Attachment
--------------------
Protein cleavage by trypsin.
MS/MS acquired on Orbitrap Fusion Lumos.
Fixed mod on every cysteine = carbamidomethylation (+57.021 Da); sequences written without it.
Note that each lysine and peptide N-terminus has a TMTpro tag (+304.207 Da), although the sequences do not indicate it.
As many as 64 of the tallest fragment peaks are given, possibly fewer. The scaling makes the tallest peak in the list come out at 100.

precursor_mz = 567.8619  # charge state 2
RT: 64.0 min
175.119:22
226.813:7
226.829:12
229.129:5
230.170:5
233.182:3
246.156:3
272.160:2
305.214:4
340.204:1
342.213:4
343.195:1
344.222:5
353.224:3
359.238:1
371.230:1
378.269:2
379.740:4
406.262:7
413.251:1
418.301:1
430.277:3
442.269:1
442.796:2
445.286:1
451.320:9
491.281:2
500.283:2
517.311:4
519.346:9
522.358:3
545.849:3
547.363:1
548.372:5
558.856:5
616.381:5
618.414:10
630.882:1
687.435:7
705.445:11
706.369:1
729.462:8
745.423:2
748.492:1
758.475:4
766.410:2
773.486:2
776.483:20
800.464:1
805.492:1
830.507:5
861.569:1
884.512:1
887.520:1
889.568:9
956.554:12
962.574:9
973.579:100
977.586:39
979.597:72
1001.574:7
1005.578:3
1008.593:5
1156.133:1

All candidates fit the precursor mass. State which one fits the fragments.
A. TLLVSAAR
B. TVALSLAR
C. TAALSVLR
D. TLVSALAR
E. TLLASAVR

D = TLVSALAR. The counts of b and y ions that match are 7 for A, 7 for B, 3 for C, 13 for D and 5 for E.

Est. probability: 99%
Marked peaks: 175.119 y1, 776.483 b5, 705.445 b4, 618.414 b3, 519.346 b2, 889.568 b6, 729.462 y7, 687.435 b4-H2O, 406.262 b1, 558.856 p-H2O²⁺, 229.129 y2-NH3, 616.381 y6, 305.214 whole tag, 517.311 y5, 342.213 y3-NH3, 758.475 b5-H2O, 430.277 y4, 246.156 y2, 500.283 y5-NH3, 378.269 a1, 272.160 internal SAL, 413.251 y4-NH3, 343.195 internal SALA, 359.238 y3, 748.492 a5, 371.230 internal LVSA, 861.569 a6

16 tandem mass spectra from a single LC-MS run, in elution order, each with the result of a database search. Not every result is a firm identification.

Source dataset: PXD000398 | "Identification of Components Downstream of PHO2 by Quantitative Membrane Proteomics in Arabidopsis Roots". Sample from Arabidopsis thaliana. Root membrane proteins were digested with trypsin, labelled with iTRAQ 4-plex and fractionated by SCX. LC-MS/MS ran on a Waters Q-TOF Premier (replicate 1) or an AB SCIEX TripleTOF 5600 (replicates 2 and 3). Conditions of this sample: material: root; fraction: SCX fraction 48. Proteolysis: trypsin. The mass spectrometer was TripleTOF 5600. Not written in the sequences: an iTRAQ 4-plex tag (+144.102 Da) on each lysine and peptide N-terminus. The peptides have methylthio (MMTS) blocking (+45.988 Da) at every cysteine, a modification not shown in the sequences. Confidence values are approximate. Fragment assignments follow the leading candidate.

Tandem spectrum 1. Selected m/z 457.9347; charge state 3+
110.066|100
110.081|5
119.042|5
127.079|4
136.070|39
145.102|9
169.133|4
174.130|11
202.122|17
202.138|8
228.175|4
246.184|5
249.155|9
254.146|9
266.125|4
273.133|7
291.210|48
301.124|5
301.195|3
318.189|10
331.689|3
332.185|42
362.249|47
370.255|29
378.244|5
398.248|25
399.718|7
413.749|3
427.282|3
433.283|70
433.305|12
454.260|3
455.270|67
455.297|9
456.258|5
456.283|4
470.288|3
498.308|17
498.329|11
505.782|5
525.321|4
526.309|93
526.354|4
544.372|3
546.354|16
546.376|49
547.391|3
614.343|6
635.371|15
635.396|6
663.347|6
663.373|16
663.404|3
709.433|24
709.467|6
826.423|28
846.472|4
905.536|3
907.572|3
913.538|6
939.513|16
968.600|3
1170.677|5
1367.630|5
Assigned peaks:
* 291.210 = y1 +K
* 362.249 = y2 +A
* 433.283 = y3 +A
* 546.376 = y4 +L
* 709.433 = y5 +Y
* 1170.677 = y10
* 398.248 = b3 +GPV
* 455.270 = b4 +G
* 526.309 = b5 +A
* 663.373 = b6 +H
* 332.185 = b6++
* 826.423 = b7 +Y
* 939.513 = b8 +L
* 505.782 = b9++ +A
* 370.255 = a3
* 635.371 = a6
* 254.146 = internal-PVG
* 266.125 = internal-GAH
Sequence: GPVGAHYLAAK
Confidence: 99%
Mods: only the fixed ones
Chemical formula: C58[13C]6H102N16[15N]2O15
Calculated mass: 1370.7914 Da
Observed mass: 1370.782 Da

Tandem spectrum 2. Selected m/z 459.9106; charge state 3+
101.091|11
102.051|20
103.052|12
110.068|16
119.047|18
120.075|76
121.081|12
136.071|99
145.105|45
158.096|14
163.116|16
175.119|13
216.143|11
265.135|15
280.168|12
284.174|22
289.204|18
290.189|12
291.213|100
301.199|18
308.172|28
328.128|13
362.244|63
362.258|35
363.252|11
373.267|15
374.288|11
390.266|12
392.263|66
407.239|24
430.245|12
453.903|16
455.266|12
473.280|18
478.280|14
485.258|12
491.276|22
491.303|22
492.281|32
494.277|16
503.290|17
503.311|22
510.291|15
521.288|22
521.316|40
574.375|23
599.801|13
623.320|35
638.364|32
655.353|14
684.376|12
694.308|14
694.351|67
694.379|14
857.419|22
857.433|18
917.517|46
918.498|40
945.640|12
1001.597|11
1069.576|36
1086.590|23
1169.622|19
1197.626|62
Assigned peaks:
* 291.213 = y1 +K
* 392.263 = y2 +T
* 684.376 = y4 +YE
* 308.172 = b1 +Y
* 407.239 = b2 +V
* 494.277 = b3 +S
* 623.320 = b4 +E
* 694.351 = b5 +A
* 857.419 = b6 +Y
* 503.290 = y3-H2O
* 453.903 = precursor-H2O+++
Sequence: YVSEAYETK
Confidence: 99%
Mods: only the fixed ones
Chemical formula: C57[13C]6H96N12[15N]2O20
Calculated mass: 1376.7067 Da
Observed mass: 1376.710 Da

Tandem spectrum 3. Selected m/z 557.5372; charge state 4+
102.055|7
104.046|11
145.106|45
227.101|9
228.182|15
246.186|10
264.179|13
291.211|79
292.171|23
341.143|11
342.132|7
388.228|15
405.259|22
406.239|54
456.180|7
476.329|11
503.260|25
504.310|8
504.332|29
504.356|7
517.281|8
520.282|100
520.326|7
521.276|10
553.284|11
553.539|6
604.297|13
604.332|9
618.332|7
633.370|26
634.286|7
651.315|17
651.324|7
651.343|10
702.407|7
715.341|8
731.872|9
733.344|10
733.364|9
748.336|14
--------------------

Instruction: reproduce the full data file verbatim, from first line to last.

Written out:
Protein cleavage by trypsin.
MS/MS acquired on Orbitrap Fusion Lumos.
Fixed mod on every cysteine = carbamidomethylation (+57.021 Da); sequences written without it.
Note that each lysine and peptide N-terminus has a TMTpro tag (+304.207 Da), although the sequences do not indicate it.
As many as 64 of the tallest fragment peaks are given, possibly fewer. The scaling makes the tallest peak in the list come out at 100.

precursor_mz = 567.8619  # charge state 2
RT: 64.0 min
175.119:22
226.813:7
226.829:12
229.129:5
230.170:5
233.182:3
246.156:3
272.160:2
305.214:4
340.204:1
342.213:4
343.195:1
344.222:5
353.224:3
359.238:1
371.230:1
378.269:2
379.740:4
406.262:7
413.251:1
418.301:1
430.277:3
442.269:1
442.796:2
445.286:1
451.320:9
491.281:2
500.283:2
517.311:4
519.346:9
522.358:3
545.849:3
547.363:1
548.372:5
558.856:5
616.381:5
618.414:10
630.882:1
687.435:7
705.445:11
706.369:1
729.462:8
745.423:2
748.492:1
758.475:4
766.410:2
773.486:2
776.483:20
800.464:1
805.492:1
830.507:5
861.569:1
884.512:1
887.520:1
889.568:9
956.554:12
962.574:9
973.579:100
977.586:39
979.597:72
1001.574:7
1005.578:3
1008.593:5
1156.133:1

All candidates fit the precursor mass. State which one fits the fragments.
A. TLLVSAAR
B. TVALSLAR
C. TAALSVLR
D. TLVSALAR
E. TLLASAVR

D = TLVSALAR. The counts of b and y ions that match are 7 for A, 7 for B, 3 for C, 13 for D and 5 for E.

Est. probability: 99%
Marked peaks: 175.119 y1, 776.483 b5, 705.445 b4, 618.414 b3, 519.346 b2, 889.568 b6, 729.462 y7, 687.435 b4-H2O, 406.262 b1, 558.856 p-H2O²⁺, 229.129 y2-NH3, 616.381 y6, 305.214 whole tag, 517.311 y5, 342.213 y3-NH3, 758.475 b5-H2O, 430.277 y4, 246.156 y2, 500.283 y5-NH3, 378.269 a1, 272.160 internal SAL, 413.251 y4-NH3, 343.195 internal SALA, 359.238 y3, 748.492 a5, 371.230 internal LVSA, 861.569 a6

16 tandem mass spectra from a single LC-MS run, in elution order, each with the result of a database search. Not every result is a firm identification.

Source dataset: PXD000398 | "Identification of Components Downstream of PHO2 by Quantitative Membrane Proteomics in Arabidopsis Roots". Sample from Arabidopsis thaliana. Root membrane proteins were digested with trypsin, labelled with iTRAQ 4-plex and fractionated by SCX. LC-MS/MS ran on a Waters Q-TOF Premier (replicate 1) or an AB SCIEX TripleTOF 5600 (replicates 2 and 3). Conditions of this sample: material: root; fraction: SCX fraction 48. Proteolysis: trypsin. The mass spectrometer was TripleTOF 5600. Not written in the sequences: an iTRAQ 4-plex tag (+144.102 Da) on each lysine and peptide N-terminus. The peptides have methylthio (MMTS) blocking (+45.988 Da) at every cysteine, a modification not shown in the sequences. Confidence values are approximate. Fragment assignments follow the leading candidate.

Tandem spectrum 1. Selected m/z 457.9347; charge state 3+
110.066|100
110.081|5
119.042|5
127.079|4
136.070|39
145.102|9
169.133|4
174.130|11
202.122|17
202.138|8
228.175|4
246.184|5
249.155|9
254.146|9
266.125|4
273.133|7
291.210|48
301.124|5
301.195|3
318.189|10
331.689|3
332.185|42
362.249|47
370.255|29
378.244|5
398.248|25
399.718|7
413.749|3
427.282|3
433.283|70
433.305|12
454.260|3
455.270|67
455.297|9
456.258|5
456.283|4
470.288|3
498.308|17
498.329|11
505.782|5
525.321|4
526.309|93
526.354|4
544.372|3
546.354|16
546.376|49
547.391|3
614.343|6
635.371|15
635.396|6
663.347|6
663.373|16
663.404|3
709.433|24
709.467|6
826.423|28
846.472|4
905.536|3
907.572|3
913.538|6
939.513|16
968.600|3
1170.677|5
1367.630|5
Assigned peaks:
* 291.210 = y1 +K
* 362.249 = y2 +A
* 433.283 = y3 +A
* 546.376 = y4 +L
* 709.433 = y5 +Y
* 1170.677 = y10
* 398.248 = b3 +GPV
* 455.270 = b4 +G
* 526.309 = b5 +A
* 663.373 = b6 +H
* 332.185 = b6++
* 826.423 = b7 +Y
* 939.513 = b8 +L
* 505.782 = b9++ +A
* 370.255 = a3
* 635.371 = a6
* 254.146 = internal-PVG
* 266.125 = internal-GAH
Sequence: GPVGAHYLAAK
Confidence: 99%
Mods: only the fixed ones
Chemical formula: C58[13C]6H102N16[15N]2O15
Calculated mass: 1370.7914 Da
Observed mass: 1370.782 Da

Tandem spectrum 2. Selected m/z 459.9106; charge state 3+
101.091|11
102.051|20
103.052|12
110.068|16
119.047|18
120.075|76
121.081|12
136.071|99
145.105|45
158.096|14
163.116|16
175.119|13
216.143|11
265.135|15
280.168|12
284.174|22
289.204|18
290.189|12
291.213|100
301.199|18
308.172|28
328.128|13
362.244|63
362.258|35
363.252|11
373.267|15
374.288|11
390.266|12
392.263|66
407.239|24
430.245|12
453.903|16
455.266|12
473.280|18
478.280|14
485.258|12
491.276|22
491.303|22
492.281|32
494.277|16
503.290|17
503.311|22
510.291|15
521.288|22
521.316|40
574.375|23
599.801|13
623.320|35
638.364|32
655.353|14
684.376|12
694.308|14
694.351|67
694.379|14
857.419|22
857.433|18
917.517|46
918.498|40
945.640|12
1001.597|11
1069.576|36
1086.590|23
1169.622|19
1197.626|62
Assigned peaks:
* 291.213 = y1 +K
* 392.263 = y2 +T
* 684.376 = y4 +YE
* 308.172 = b1 +Y
* 407.239 = b2 +V
* 494.277 = b3 +S
* 623.320 = b4 +E
* 694.351 = b5 +A
* 857.419 = b6 +Y
* 503.290 = y3-H2O
* 453.903 = precursor-H2O+++
Sequence: YVSEAYETK
Confidence: 99%
Mods: only the fixed ones
Chemical formula: C57[13C]6H96N12[15N]2O20
Calculated mass: 1376.7067 Da
Observed mass: 1376.710 Da

Tandem spectrum 3. Selected m/z 557.5372; charge state 4+
102.055|7
104.046|11
145.106|45
227.101|9
228.182|15
246.186|10
264.179|13
291.211|79
292.171|23
341.143|11
342.132|7
388.228|15
405.259|22
406.239|54
456.180|7
476.329|11
503.260|25
504.310|8
504.332|29
504.356|7
517.281|8
520.282|100
520.326|7
521.276|10
553.284|11
553.539|6
604.297|13
604.332|9
618.332|7
633.370|26
634.286|7
651.315|17
651.324|7
651.343|10
702.407|7
715.341|8
731.872|9
733.344|10
733.364|9
748.336|14